Credit Union to Pay Millions in Class-Action Lawsuit

Inside Subprime: Oct 31, 2018

By Lindsay Frankel

A credit union is paying out a multimillion-dollar settlement after an ongoing legal battle over a class-action lawsuit regarding overdraft protection fees.  

The world’s largest credit union will pay $25 million for wrongful, “optional” overdraft protection fees on debit card charges, according to the U.S. District Court for the Southern District of California in San Diego, which approved the preliminary deal in late October.

The credit union is based in Vienna, Virginia, and has millions of customers, including retired and active-duty servicemembers, Department of Defense workers, and family members. It’s worth more than $80 billion.

In June 2017, two customers filed a lawsuit in San Diego against the credit union for violation of contract. The two plaintiffs, Jenna Lloyd and Jamie Plemons, claimed that they were hurt financially from the overdraft protection fees, which were charged despite the customers having sufficient funds in their checking accounts to cover their transactions using a debit card. They claimed that the language in their checking account contracts didn’t allow the credit union to charge the fees, according to a Law360 article.

Though the case could have led to even more millions had it gone to trial, the plaintiffs accepted the settlement to prevent the credit union from winning before a jury. Anyone who was charged one of those “optional overdraft protection fees” when they had money in their accounts from July 2012 to November 2017 is eligible for a payout. That could be thousands of customers, according to the plaintiffs. Experts will use credit union data and a formula to figure out who was affected and by how much, so those eligible to receive money from the credit union wouldn’t have to pursue claims, as is often the case in class-action settlements.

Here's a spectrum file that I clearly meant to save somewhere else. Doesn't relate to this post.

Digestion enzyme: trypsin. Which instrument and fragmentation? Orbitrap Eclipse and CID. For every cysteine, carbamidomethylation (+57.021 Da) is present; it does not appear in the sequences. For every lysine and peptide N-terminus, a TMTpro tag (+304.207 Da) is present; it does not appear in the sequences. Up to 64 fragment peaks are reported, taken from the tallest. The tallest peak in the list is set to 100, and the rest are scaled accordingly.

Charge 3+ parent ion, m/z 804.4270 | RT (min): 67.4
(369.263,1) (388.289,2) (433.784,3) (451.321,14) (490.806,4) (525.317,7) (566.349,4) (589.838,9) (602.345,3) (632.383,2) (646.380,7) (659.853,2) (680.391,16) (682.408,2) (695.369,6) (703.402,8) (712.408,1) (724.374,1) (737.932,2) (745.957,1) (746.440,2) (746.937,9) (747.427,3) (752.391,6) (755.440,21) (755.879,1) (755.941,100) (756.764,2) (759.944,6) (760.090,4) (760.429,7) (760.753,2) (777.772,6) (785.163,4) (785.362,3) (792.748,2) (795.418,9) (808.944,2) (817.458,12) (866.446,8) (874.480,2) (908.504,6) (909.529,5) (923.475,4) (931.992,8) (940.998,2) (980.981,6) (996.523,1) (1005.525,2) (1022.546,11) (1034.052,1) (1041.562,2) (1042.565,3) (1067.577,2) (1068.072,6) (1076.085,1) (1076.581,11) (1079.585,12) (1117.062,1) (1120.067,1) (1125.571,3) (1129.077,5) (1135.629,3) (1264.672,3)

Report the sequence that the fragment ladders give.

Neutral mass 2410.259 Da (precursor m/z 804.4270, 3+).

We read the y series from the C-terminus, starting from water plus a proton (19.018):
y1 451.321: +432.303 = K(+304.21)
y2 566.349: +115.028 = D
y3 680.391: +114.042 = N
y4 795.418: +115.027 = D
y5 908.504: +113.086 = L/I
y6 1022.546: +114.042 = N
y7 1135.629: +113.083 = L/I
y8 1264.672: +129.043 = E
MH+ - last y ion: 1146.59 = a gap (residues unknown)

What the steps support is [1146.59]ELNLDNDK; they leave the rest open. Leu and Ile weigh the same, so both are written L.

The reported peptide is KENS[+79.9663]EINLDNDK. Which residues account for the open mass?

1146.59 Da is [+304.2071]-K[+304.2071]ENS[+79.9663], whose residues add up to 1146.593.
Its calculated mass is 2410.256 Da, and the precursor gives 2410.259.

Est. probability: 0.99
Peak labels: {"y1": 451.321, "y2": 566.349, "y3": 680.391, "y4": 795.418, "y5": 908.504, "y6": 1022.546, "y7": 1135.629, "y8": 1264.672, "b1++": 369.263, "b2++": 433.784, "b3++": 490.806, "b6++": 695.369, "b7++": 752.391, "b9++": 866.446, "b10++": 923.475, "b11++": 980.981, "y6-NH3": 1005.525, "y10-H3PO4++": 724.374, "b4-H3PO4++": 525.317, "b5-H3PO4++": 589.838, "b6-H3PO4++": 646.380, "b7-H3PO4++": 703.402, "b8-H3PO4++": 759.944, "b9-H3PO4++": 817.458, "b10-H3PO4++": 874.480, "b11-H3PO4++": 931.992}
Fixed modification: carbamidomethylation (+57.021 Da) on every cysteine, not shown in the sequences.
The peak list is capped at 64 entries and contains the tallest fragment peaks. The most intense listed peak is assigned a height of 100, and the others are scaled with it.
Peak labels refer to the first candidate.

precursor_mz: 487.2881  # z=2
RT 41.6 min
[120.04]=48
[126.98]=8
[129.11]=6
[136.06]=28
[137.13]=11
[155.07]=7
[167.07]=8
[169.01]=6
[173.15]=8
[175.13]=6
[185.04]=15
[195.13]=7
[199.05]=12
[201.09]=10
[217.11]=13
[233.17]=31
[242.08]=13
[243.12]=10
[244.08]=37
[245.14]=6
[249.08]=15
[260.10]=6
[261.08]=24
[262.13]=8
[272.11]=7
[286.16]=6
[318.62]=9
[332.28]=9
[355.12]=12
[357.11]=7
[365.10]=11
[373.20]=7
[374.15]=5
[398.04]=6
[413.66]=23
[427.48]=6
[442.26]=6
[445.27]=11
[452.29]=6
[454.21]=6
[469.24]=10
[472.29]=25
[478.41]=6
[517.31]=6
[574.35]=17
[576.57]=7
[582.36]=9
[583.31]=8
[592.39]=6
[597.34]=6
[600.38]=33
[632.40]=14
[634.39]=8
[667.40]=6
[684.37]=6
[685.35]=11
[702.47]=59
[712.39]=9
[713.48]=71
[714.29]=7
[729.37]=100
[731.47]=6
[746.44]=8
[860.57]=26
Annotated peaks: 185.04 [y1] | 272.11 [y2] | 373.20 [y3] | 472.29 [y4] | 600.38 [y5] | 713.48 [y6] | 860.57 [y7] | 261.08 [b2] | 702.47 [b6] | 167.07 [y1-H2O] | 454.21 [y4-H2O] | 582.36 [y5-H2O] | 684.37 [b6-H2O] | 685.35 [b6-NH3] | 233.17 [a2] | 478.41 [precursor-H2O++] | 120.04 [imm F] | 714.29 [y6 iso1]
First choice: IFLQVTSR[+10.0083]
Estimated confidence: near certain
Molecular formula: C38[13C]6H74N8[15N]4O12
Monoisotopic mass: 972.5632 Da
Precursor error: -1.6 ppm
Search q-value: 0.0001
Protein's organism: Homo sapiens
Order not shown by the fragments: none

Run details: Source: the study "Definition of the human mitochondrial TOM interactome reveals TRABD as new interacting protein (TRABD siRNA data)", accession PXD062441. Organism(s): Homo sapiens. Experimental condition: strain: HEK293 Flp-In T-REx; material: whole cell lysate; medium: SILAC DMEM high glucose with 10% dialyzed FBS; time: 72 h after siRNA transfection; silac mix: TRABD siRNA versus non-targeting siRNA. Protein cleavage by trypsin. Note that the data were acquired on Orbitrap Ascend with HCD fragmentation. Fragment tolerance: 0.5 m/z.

This isn’t the first time this credit union has had to shell out. In October of 2016, the Consumer Financial Protection Bureau blasted them for misrepresentation of “credit consequences” like bad credit from falling behind on loans, “using false threats to collect debt,” and freezing accounts and bank cards when loans became delinquent. The CFPB ordered them to pay $23 million at the time and estimated hundreds of thousands of people were affected.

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